Alaska VA hosts ‘Stand Down’ to tackle access problems
For the Veterans Affairs’ first-ever National Access Stand Down, employees were encouraged to spend the day catching up on work and refocusing their efforts on tackling one of the biggest challenges facing the VA — access.
“What we’ve done today is get out of the fray of everyday work and look at specific processes and making sure that we have things in place,” said Linda Boyle, the interim director of the Alaska VA.
She said Alaskan veterans face access challenges not seen in the Lower 48. Notably, travel expenses to medical appointments from remote areas are pricier than elsewhere. Moreover, if a veteran here cannot find the care they need, they might be forced to seek treatment out-of-state. However, Boyle said being a veteran in Alaska has its advantages.
“We’re able to use partnerships that people in the Lower 48 don’t have access to,” said Boyle, adding that veterans in the Bush have access to Native health centers so they don’t always have to travel to Fairbanks or Anchorage for treatment.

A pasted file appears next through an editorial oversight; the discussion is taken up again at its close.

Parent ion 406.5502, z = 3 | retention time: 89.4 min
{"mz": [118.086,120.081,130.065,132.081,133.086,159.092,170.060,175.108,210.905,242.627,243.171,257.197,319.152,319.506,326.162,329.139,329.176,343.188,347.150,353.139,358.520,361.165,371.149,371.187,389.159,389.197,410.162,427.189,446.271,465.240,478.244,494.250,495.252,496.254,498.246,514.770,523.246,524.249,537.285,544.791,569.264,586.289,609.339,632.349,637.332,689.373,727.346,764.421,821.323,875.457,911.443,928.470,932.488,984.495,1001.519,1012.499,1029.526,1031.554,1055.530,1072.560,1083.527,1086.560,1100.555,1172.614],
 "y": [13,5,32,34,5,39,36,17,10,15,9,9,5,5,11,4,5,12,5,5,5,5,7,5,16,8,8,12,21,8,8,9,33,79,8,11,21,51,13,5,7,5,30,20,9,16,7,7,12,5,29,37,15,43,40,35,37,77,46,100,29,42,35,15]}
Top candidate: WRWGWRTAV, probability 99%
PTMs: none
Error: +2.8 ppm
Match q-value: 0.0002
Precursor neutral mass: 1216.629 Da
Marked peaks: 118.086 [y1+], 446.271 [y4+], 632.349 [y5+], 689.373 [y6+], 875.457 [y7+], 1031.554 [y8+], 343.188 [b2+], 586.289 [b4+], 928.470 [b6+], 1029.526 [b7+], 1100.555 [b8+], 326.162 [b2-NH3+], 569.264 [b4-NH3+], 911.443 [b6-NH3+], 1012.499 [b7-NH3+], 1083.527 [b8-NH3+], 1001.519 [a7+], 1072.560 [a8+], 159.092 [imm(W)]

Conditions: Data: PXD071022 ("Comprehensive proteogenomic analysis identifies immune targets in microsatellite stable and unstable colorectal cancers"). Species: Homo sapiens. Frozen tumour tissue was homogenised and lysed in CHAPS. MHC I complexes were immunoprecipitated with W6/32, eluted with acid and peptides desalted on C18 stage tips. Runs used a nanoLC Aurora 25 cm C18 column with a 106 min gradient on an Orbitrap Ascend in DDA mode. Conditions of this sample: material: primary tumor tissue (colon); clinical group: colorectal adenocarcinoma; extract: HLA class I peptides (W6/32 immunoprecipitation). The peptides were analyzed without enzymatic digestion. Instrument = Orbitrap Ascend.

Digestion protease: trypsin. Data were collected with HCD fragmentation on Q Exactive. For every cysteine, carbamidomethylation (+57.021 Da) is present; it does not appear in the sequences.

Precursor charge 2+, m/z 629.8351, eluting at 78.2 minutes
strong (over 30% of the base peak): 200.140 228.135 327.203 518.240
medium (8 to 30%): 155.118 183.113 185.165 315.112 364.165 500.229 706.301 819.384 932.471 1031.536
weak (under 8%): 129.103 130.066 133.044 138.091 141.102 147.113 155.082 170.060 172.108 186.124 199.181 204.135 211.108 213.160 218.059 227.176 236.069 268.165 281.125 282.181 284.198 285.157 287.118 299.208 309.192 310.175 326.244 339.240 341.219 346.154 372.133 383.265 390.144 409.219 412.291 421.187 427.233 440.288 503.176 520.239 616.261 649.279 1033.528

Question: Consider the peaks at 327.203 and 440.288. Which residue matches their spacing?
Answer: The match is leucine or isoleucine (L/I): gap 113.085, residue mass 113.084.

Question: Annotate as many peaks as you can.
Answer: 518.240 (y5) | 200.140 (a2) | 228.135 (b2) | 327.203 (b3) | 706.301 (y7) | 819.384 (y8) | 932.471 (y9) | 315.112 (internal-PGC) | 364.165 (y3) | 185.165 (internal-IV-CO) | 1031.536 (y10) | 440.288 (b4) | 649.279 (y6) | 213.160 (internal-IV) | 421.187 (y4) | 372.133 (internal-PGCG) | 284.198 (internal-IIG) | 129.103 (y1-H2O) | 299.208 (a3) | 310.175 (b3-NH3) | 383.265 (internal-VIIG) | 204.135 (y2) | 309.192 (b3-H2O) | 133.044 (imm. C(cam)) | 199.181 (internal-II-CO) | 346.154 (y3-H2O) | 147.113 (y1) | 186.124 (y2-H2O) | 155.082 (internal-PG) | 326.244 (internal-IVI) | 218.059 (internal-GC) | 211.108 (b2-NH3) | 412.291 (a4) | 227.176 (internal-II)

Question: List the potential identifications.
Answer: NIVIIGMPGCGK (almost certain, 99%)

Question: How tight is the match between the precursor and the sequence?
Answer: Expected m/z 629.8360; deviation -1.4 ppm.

The VA hosted medical appointments on Saturday at their Muldoon Road clinic to allow veterans who work Monday through Friday an opportunity to get treated.
“Today is fabulous,” said Navy veteran Joe Lozano. He said coming in on a Saturday prevents him from “missing the opportunity to do work.”
Nine veterans came in for scheduled appointments Saturday. The VA has roughly 70,000 veterans in Alaska, 17,000 of which are active in the healthcare system.
Employees came in on a voluntary basis, although they were paid.
“The VA is very serious about bringing people in and providing access timely to patients and taking time to step away from our regular workday to focus on this today,” said Alaska VA Healthcare System chief of staff Cynthia Joe.
Saturday’s event was separate from previous stand downs hosted by the VA, which were outreach programs aimed at helping homeless veterans.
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